Sioux Falls Zoologists is a group made up of people with open minds who love animals as well as zoologists themselves. This website provides news articles, movies, books, and other information related to animals, and especially to animal intelligence. Located in Sioux Falls, SD, the Sioux Falls Zoologists have meetings and social gatherings where people of free thought and open minds that love animals meet, share ideas, support each other, and have fun with other animal lovers.
To become a member of this group join
Sioux Falls Free Thinkers on Meetup.com
Our meetings and social gatherings are posted at Sioux Falls Free Thinkers on Meetup.com. Sioux Falls Free Thinkers Upcoming Events can be seen on the Meetup.com Calendar.
Second Free Thinkers Meetup of the Year: Discuss First Two Weeks of Billboards and TV Ads
Location and Time to Be Announced
The Billboards and TV Ads are bound to create controversy. Share what you have heard.
What more can we do! Ideas please!
The Facts Behind The Hate!
To see what the billboards look like:
Founder of Sioux Falls Free Thinkers
The Sioux Falls Zoologists group will never have any dues. Membership is not required to attend our meetings. This group will probably never have any formal rules except treating other members and their opinions with respect and giving everyone equal time to speak. This group will never purge members for expressing their opinions or for forming their own group of animal lovers. The only loose requirement is that members, and those attending our meetings, have an interest in one of the subjects of the Sioux Falls Free Thinkers websites.
12-2-16 Whales talk to each other by slapping out messages on water
Whales talk to each other by slapping out messages on water
Humpback whales break the surface and splash down to make a long-distance call, while fin-slapping is for local conversations. It’s something all whale-watchers yearn to see. The sight of whales breaking the surface and slapping their fins on the water is a true spectacle – but the animals don’t do it just for show. Instead, it appears that all that splashing is about messaging other whales, and the big splashes are for long-distance calls. Ailbhe Kavanagh at the University of Queensland in Gatton, Australia, and her colleagues studied 94 different groups of humpback whales migrating south along the Queensland coast in 2010 and 2011. Humpback whales regularly leap out of the water and twist on to their backs – an action known as breaching – and slap their tails and fins in a repetitive fashion. The resulting sounds travel underwater and could possibly communicate messages to other whales.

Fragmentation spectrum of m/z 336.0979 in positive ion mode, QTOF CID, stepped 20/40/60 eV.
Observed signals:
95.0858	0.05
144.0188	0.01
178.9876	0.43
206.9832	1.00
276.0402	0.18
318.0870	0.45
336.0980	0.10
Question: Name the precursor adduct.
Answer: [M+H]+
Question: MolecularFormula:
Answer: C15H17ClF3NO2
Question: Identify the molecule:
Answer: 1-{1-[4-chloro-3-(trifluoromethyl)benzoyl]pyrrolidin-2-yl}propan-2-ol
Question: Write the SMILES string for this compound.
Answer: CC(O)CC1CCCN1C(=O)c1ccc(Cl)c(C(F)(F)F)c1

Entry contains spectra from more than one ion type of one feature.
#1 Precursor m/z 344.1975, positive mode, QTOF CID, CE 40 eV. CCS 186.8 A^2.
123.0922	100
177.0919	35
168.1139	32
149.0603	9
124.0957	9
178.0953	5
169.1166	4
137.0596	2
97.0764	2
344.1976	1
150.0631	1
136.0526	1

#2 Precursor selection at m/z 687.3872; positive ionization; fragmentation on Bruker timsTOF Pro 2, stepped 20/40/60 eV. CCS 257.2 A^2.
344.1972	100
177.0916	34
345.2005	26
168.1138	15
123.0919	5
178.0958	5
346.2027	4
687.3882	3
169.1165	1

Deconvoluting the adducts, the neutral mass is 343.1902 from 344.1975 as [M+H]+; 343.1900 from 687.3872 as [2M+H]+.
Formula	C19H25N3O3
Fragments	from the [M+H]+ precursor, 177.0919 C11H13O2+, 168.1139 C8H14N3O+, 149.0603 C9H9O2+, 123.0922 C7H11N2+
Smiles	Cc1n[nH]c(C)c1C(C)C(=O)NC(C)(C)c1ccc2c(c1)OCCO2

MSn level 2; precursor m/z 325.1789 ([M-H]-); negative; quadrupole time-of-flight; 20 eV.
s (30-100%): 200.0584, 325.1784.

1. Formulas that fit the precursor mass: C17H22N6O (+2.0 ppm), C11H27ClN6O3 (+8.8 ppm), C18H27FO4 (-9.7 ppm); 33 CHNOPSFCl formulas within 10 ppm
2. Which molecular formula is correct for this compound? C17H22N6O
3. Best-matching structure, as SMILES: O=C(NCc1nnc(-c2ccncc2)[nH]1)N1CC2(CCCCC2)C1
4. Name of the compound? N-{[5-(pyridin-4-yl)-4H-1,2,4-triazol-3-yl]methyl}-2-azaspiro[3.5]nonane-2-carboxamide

11-16-16 Creative cockatoos skilfully make tools from different materials
Creative cockatoos skilfully make tools from different materials
A parrot genius known to make tools has now shown that it does this with a specific purpose in mind, making useful items from twigs, wood and cardboard. It’s toolmaking with intent. Goffin’s cockatoos in the lab use their beaks to carefully cut out a tool from a sheet of cardboard before using it to retrieve an out-of-reach nut. In 2012, a male Goffin’s cockatoo named Figaro proved to be smarter than the average bird: he worked out that he could get to a nut just beyond his reach by tearing a long splinter off a chunk of wood and using it to rake the food. The behaviour – which some other cockatoos also picked up later – seemed to suggest the intentional creation of tools with a specific design for reaching food. But there were some doubters. “There were questions on whether the elongated shape of the tool was intentional,” says Alice Auersperg at the University of Vienna in Austria, who described Figaro’s behaviour in 2012. “He could just have bitten the material out of frustration and ended up with a functional tool due to the age lines of the wood.” In other words, wood naturally tears into the shape of a nut-retrieving tool, making it unclear whether the birds set out deliberately to fashion tools of the right shape for the task, or whether they just stumbled upon one that works well. Auersperg and her colleagues have now performed some follow-up investigations to make a stronger case for cockatoos having a specific intention in their toolmaking.
11-16-16 Cockatoos proven able to create tools
Cockatoos proven able to create tools
Researchers at Oxford and Vienna University have shown that Goffin’s cockatoos can make and use tools out of different materials to reach a reward. (Webmaster's comment: This video shows them doing it.)
9-23-16 Dolphins have conversations
Dolphins have conversations